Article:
High speed steel bits. - Router Forums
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post #1 of 13 (permalink) Old 11-21-2015, 01:00 PM Thread Starter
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Default High speed steel bits.

In doing inlays I am using 1/8" solid carbide bits. I am doing the inlays in red oak and I think I am getting little bits of waste between the bit and the bushing causing the bit to brake when I am cleaning out for the inlay. I am going slow so I don't believe I am pushing to fast. I was thinking about using HSS bits because they are cheap. What do you guys think?

Don in Murfreesboro,Tn.

Measure once cut twice and it's still to short.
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post #2 of 13 (permalink) Old 11-21-2015, 01:05 PM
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Solid carbide is much stiffer than HSS.
Would not use the steel cutter.
What is the depth of cut here?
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post #3 of 13 (permalink) Old 11-21-2015, 01:34 PM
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If you think it's the bushing causing it can you switch to a larger bushing? Also, is the bit an up spiral? If so a straight bit might work better.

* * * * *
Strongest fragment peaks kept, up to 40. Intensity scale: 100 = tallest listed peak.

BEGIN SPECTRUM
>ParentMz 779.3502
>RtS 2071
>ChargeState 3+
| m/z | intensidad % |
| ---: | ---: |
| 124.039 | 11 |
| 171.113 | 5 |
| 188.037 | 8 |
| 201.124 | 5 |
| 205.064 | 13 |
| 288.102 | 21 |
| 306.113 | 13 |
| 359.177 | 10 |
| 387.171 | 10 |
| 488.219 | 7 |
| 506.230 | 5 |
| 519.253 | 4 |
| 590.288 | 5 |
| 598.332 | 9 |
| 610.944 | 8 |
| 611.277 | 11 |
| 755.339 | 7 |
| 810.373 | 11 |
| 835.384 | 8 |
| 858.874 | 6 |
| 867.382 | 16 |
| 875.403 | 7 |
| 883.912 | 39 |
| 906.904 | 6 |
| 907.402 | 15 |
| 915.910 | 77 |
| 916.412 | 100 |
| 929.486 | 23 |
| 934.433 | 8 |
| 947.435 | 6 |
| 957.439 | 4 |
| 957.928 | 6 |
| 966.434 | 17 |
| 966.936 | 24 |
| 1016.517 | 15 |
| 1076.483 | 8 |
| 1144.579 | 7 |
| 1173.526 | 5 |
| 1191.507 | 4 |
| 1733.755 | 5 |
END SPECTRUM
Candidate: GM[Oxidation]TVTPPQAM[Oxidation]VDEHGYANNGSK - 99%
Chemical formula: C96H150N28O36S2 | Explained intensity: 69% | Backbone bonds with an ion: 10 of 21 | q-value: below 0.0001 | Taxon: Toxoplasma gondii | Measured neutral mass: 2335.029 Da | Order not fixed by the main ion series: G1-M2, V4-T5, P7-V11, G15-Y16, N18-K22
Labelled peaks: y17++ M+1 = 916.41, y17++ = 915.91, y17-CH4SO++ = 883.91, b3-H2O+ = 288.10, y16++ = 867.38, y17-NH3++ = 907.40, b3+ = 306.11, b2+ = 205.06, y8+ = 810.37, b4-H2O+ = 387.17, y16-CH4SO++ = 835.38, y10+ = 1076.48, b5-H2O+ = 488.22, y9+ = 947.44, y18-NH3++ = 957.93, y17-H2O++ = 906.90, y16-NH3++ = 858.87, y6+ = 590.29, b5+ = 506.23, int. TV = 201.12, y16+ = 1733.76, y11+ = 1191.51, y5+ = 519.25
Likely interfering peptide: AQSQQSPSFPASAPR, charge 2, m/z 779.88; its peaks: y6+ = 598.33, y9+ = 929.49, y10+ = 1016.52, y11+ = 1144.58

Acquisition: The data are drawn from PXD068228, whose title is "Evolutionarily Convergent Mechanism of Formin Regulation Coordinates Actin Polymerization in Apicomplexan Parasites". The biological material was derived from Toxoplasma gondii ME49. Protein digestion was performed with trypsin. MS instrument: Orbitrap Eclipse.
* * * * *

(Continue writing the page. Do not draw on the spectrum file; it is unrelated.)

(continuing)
Someone I consider a master woodworker once told me that a master woodworker is not someone who never makes mistakes. He is someone who is able to cover them up so that no one can tell.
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post #4 of 13 (permalink) Old 11-21-2015, 01:54 PM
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For other than spirals, carbide rocks and I would never use anything else. Unfortunately, carbide spirals are always solid carbide and very brittle. It's really easy to break them. I have an HSS 1/4" spiral that has lasted an amazingly long time. It's getting a little dull so I replaced it with a carbide bit. Broke it right away not really pushing it at all. Got another. It broke as well with a fairly light load. So, yeah, HSS spirals have their place.

But, I don't use spirals for an inlays, just straight, non-plungable carbide bits. They work fine and I just have to move the bit around to get it "plunged". Since I'm typically going in less than 1/16" deep, it's not a big deal.